by Ron Spence
So, who’s this kid – this Mario Bliznak?
I’d seen his name on the yearly prospects lists – since 2005 – but didn’t know anything about him
Bliznak wasn’t sent down to Manitoba last week – with the first batch of demotees – and coach V was giving him lots of ice time.
So, he figures into the Canucks’ future.
“I think back to the three camps I’d seen him at,” said Scott Arniel, “and he was just a body out there moving around. As a draft pick, I wondered what they saw in this guy.”
Bliznak, was a Slovakian-born seventh-round pick in 2005.
He attended training camp with the Moose in the fall of 2007 but returned for his final Western Hockey League season – as a 20-year-old.
His junior career with the Vancouver Giants isn’t marked with any fantastic stats, but coach Don Hay believed in him.
Bliznak received some great coaching from Hay and the experience of playing in the WHL final twice – and winning the Memorial Cup once – helped him to deal with the professional game.
“The WHL is different, but it was a long ride too — a couple of months,” said Bliznak. “Here every game is tough but hopefully [the previous experience] is going to help me.”
“Bliznak could become a serviceable third or fourth liner with a few more years of progress,” wrote Hockey’s Future. “His final major junior season showed that he does possess some offensive talent, although his career-high numbers were put up in his overage season.”
Moose GM Craig Heisinger, like Arniel, hadn’t seen a lot in the kid: “We always heard that his junior coach liked him a lot but nobody ever said what exactly they liked.”
“Probably he was on the bubble of whether he was going to be here or be in Victoria (of the ECHL),” said Arniel, “but right from the beginning of the year [2008-09] he played extremely well and did a lot of good things to earn a spot every night.”
It also helped that other Moose prospects – including Greg Rallo who’d been signed to be the team’s fourth-line centre – got hurt during training camp, and the Slovakian seized the opportunity.
“He’s a way smarter player than I gave him credit for,” Heisinger said. “He’s been the most pleasant surprise to date, no question.”
“I can understand now why (Vancouver Giants’ coach) Don Hay gave up two spots for him, an import and an overage,” Arniel said. “Usually they don’t do that in junior. He’s a very reliable player you can throw out in any situation, against any line.”
“The Aeros were making a last-ditch effort to tie Tuesday’s game,” wrote Tim Campbell. “One shift produced a few chances. Then Arniel tapped Bliznak to take the next faceoff.
“That’s good for confidence,” Bliznak said. “Obviously he’s trusting me. He put me on that faceoff six against five so that makes me more confident.”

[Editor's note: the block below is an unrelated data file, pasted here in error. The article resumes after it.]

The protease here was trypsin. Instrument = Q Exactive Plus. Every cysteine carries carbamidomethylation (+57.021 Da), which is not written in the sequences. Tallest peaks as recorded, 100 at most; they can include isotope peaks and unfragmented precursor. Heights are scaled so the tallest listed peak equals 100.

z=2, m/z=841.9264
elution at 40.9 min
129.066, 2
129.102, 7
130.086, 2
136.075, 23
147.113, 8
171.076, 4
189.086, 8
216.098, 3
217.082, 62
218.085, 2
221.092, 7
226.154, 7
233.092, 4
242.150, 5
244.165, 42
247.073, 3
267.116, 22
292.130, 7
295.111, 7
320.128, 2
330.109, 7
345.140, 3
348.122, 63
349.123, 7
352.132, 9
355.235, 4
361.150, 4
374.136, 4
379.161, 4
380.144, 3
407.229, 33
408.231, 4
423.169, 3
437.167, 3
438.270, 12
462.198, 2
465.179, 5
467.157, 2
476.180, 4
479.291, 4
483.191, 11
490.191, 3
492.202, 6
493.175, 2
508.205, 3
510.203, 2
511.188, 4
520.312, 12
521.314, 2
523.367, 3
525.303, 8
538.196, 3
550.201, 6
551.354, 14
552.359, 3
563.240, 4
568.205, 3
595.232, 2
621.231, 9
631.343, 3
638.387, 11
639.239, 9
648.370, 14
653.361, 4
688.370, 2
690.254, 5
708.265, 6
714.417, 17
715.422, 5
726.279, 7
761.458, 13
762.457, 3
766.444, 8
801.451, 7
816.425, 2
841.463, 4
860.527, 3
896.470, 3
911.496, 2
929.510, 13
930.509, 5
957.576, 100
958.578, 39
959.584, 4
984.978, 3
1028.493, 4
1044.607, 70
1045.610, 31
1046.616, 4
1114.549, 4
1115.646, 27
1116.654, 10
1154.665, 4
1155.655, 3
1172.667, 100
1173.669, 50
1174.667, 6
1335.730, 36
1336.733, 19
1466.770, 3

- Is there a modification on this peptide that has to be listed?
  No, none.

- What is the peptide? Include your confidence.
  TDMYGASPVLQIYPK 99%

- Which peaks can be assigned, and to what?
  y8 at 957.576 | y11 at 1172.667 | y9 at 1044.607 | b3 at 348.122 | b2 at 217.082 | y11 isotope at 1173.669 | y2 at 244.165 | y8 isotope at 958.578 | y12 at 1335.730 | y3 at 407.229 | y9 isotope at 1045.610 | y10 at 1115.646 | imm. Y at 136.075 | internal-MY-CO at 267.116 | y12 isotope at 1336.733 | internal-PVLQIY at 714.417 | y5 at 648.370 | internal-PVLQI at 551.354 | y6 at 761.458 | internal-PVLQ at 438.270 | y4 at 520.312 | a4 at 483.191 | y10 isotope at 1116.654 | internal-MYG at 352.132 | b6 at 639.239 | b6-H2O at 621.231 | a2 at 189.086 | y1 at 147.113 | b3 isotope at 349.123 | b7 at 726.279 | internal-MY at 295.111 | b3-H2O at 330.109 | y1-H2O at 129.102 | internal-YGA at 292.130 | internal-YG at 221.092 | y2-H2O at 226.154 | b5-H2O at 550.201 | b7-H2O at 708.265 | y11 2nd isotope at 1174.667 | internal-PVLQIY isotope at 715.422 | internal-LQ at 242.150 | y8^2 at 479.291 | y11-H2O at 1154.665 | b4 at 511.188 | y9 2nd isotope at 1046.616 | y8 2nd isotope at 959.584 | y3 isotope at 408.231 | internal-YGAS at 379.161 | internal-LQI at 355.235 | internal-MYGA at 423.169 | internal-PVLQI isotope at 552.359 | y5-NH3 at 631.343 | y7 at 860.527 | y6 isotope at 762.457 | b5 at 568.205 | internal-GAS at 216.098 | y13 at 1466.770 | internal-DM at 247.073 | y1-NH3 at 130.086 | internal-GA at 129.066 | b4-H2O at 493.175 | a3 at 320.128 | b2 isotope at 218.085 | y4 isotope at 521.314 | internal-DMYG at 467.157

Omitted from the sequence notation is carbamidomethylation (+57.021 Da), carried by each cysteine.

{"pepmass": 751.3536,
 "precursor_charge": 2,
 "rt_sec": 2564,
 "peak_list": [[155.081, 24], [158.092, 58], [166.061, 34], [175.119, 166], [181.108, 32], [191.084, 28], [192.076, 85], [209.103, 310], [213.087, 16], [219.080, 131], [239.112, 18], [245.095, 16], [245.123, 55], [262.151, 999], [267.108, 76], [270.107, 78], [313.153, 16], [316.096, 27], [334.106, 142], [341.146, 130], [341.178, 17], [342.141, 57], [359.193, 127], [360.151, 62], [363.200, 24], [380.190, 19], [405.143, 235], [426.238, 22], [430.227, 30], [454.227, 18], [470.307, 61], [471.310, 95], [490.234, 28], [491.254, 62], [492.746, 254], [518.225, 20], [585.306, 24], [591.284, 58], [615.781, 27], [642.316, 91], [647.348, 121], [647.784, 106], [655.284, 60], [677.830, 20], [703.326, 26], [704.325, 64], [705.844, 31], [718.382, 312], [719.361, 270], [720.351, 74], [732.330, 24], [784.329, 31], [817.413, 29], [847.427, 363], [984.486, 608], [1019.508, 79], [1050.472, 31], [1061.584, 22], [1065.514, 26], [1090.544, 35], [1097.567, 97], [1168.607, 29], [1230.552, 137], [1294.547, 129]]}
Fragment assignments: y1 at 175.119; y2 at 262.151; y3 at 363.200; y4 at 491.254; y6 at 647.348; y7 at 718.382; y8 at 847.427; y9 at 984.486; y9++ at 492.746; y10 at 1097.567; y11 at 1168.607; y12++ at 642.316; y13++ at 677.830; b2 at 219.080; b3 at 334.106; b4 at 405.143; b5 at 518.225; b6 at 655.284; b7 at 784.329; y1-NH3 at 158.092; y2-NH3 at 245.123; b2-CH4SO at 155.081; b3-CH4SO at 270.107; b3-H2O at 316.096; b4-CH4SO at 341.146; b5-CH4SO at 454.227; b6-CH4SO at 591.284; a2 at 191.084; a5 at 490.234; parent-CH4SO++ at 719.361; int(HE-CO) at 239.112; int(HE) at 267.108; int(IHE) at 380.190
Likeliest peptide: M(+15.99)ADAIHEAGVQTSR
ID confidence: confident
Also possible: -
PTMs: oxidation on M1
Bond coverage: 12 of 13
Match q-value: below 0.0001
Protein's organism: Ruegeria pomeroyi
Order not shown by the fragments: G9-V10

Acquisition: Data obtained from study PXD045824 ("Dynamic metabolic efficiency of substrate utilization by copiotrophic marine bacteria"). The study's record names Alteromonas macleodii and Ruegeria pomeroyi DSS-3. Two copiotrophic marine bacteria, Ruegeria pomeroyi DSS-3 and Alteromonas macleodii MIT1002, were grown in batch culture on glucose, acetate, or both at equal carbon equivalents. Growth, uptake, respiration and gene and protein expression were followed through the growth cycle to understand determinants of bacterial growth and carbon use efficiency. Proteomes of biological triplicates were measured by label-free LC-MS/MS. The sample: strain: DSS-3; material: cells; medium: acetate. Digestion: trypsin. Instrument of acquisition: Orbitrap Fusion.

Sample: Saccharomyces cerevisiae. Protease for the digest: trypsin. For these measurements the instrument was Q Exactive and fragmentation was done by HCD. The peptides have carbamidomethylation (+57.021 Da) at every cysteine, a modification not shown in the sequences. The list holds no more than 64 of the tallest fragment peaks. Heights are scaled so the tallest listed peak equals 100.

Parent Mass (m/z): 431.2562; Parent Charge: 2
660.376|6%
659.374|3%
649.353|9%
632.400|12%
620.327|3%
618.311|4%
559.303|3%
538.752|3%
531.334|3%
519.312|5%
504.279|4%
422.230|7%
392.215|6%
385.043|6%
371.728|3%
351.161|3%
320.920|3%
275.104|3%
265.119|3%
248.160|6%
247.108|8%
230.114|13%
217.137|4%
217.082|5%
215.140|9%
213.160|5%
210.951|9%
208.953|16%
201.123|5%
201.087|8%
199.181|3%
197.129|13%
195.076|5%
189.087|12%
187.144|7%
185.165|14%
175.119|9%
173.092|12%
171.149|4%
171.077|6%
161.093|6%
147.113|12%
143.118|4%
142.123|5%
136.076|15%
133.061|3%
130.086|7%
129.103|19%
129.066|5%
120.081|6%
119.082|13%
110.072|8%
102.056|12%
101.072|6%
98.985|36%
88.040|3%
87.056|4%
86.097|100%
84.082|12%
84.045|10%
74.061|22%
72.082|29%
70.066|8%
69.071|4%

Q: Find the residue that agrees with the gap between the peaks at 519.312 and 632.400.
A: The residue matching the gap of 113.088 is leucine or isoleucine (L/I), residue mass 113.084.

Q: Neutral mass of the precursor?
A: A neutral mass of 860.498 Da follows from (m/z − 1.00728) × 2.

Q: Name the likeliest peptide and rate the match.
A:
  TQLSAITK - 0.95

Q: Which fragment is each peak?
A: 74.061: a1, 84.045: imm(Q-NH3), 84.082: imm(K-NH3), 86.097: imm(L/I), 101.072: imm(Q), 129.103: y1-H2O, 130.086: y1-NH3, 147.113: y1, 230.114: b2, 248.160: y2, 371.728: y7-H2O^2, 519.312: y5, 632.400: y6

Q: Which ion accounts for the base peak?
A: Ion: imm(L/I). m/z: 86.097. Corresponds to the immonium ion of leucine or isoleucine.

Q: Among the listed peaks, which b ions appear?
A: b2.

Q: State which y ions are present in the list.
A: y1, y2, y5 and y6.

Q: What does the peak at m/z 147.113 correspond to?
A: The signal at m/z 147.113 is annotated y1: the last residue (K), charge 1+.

The coach said the decision wasn’t tough.
“Pace-wise, he’s caught on here and got up to speed at the American League level,” Arniel said.
Bliznak had an good start to the 2008-09 campaign, but saw his game drop off during the stretch drive – and he spent time in the press box.
But, Bliznak was improving – during the course of the season – a fact not lost on the coaching staff or his teammates.
“He grew a lot and he developed over the year,” said Mike Keane. “It was a great year in a lot of different aspects. He did well at times, he sat out at times, he had to learn the game at times. As a first-year player, I don’t think you could get a better experience. You realize when you do well it’s great, but when things are going bad you have to work harder and maybe not press as much.”
Bliznak spent the start of round one – of the playoffs – in the press box, but then replaced enforcer Tommy Maxwell in Game 2, and saw his ice time further increased after an injury to Alexandre Bolduc two games after that.
Bliznak was promoted to the checking line with captain Mike Keane and Guillaume Desbiens and that unit completely neutralized the Marlies top line of Tim Stapleton, Jiri Tlusty and Bates Battaglia.
“Playing on the checking line was nothing new for me, but you just have to be good on every shift.”
courtesy of hockeydb.com
“He has poise in pressure situations,” Arniel said, “for a young guy. He does a good job of holding onto pucks and making his stick available at all times, either for outlets or for defending in coverage. He’s very responsible defensively. It doesn’t matter if he plays a small amount of minutes or large minutes, he doesn’t change his game too much. He’s at a very consistent level.”
“He’s been a guy who has been a surprise all season long for us,” Scott Arniel summarized.
And obviously a pleasant surprise during the ‘nucks pre-season.
This blog has used quotes from both the Winnipeg Sun and the Winnipeg Free Press.